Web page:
Cover the fermenter again and let it rest in a safe, dry location for five to six days. During this time, the brewing process will begin, which you can note from the container’s bubbling activity. No need to worry when you see this happening; it’s crucial to the process. 

Begin Secondary Fermentation

After five or six days, or after the initial fermentation process has subsided, rack the mixture (move it to another container) using your siphon into the secondary fermenter, your gallon jug. Make sure you strain the remaining fruit rather than adding it to the bottle. Straining it will separate the juices from the excess clumps so that the wine will maintain a smooth consistency.

If you chose to use the mesh bag instead of the filter, this is the step where you’ll remove the bag. Before removing it, make sure you squeeze out as much juice as possible into the secondary fermenter.  

Wait and Rack Again

Let the secondary fermentation process work for about three weeks before you rack the mixture again. After three weeks have passed, strain the mixture again using your siphon and filter to eliminate any remaining sediment. Use the airlock and let the mixture sit for another three weeks.

Rack Again

After another three weeks have passed, you may rack the mixture again and let it sit again. The longer you allow the mixture to sit this time, the dryer it will become, but the minimum timeframe you must wait is three weeks for the process to work correctly. 

Transfer the Resulting Liquid to the Final Bottling Process

After waiting and transferring repeatedly, the fermentation processes will have completed leaving the wine clear and consistent. If the wine is cloudy, repeat the waiting and racking processes until it’s clear. 

Bottle Up the Final Product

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After you’ve siphoned the exact, finished wine into your clean, sterilized bottles, you’ve finished the complete process. To further ensure that you’ve perfected the concoction, let it sit on your shelf for a full year. The final product after a year is well worth the wait. 

Related: What is Mead?

What Does Fig Wine Taste Like? 

The sweetness of fresh, ripened figs leads people to believe that fig wine will also taste sweet and syrupy. However, the flavor of fig wine depends on the fermentation process. The longer the fig wine sits, the dryer it will taste, much like a standard grape-based wine. The fermentation process’s length will also alter the figs’ sweetness, leaving the resulting beverage tart or bitter. 

The sugar involved with the recipe cuts the bitterness of standard wine, but you can make the mixture even sweeter during the secondary fermentation process. You can taste the result and add more sugar or sweetener, depending on your preference, to influence the final product’s flavor. 

Just as figs, the solitary fruit, pair well with charcuterie and cheese boards, fig wine does too. It is also an excellent accompaniment to bitter or sour foods because its sweetness helps cut the sharpness. 

You can also influence the fig wine’s flavor if you want. You can add in various fruits such as oranges, lemon juice, and raisins to achieve a new flavor. You can incorporate these at the beginning of the process when you mash up the figs.  

Is Fig Wine Good?

Whether you enjoy fig wine or not really depends on, well, you. Keep in mind that the color will seem quite off-putting. Figs are brown, so the liquid they produce for the final wine product will look similar.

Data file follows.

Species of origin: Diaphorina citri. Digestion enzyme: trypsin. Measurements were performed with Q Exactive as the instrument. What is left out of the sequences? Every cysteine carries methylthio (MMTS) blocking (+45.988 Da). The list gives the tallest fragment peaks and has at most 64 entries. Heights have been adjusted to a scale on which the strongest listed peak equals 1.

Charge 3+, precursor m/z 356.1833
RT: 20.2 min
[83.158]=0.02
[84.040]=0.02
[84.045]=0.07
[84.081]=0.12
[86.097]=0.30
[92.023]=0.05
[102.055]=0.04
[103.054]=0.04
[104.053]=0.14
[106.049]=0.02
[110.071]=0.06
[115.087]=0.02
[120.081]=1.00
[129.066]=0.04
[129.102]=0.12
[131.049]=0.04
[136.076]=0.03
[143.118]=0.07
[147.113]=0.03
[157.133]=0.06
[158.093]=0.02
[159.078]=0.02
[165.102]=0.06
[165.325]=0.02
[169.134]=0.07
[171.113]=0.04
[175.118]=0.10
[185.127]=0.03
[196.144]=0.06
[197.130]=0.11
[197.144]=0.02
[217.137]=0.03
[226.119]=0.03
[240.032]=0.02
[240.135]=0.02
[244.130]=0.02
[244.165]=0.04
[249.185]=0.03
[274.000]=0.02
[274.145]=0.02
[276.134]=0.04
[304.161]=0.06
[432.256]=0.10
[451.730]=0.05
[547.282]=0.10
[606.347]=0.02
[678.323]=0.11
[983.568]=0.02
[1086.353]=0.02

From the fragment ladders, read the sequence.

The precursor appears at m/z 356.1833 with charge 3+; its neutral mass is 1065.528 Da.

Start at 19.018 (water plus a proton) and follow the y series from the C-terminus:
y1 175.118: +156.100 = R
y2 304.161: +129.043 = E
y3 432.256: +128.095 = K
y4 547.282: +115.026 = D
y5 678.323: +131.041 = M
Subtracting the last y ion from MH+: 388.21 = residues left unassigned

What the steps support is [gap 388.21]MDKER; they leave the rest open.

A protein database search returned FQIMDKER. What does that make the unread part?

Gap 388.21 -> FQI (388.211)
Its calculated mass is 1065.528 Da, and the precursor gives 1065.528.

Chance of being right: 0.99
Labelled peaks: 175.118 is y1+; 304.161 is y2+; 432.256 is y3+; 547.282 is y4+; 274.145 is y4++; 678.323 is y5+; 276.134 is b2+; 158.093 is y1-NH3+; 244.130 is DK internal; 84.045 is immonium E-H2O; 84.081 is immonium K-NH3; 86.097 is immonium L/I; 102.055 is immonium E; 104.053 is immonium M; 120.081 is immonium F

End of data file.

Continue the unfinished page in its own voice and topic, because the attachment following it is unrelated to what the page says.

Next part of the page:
Figs naturally produce a heightened sugary flavor, especially if you pick ripe figs. Their natural flavor carries over to the wine. If you don’t like sugary drinks or significantly sweet things, you might not like fig wine. 

That said, you should try the drink before making any rash decisions. You know the phrase ‘never judge a book by its cover,’ well, the same applies to fig wine. The color and general aspects of the product may unnerve you, but it’s better to try than never try at all.  

Where to Buy Fig Wine?

Making wine is a long process that requires time and patience. If you don’t want to wait that long to make your fig wine or want to sample the final product before you exert your efforts into making it on your own, you can buy it from a store. 

You may find fig wine at your local grocery store, but you may have to hunt around since it’s not a primarily or commercially produced product. You will do better to find more variety at a stand-alone liquor store or wine and spirits shop such as ABC Fine Wine and Spirits or Total Wine and More. 

Your best bet to finding fig wine is straight from the source; fig farms or local stores. Fig farms reside most prominently in California, but many stand across the globe to sustain the demand. At these farms, you’ll most likely find authentic, home-brewed fig wine.  


Figs, an often overlooked fruit, predominantly used as an additive to dishes or jams, surprisingly make for a unique wine. Not just any old fruit wine, but a wine that you can make in the comfort of your home. The result? A sweet, brown substance to dazzle guests with at dinner get-togethers or sip on your own over an assorted cheese platter.

Before you indulge in the long wine-making process, consider trying out different fig wine brands from other locations to gauge your opinions. The flavor is sweet, and the color is peculiar, but you’ll never know what you think of the drink until you give it a shot. 

If, or when, you decide to brew your batch of fig wine, know that the process requires a lot of time, patience, and a close-eye throughout. While you can make the alcoholic beverage at home, the recipe is a bit more complicated than a standard wine because it requires more additives. Nevertheless, the result of your hard work is well worth it.  

When you’re ready, go on and give our recipe a shot. Most importantly, have fun. The process is long; you can at least enjoy your time while you wait.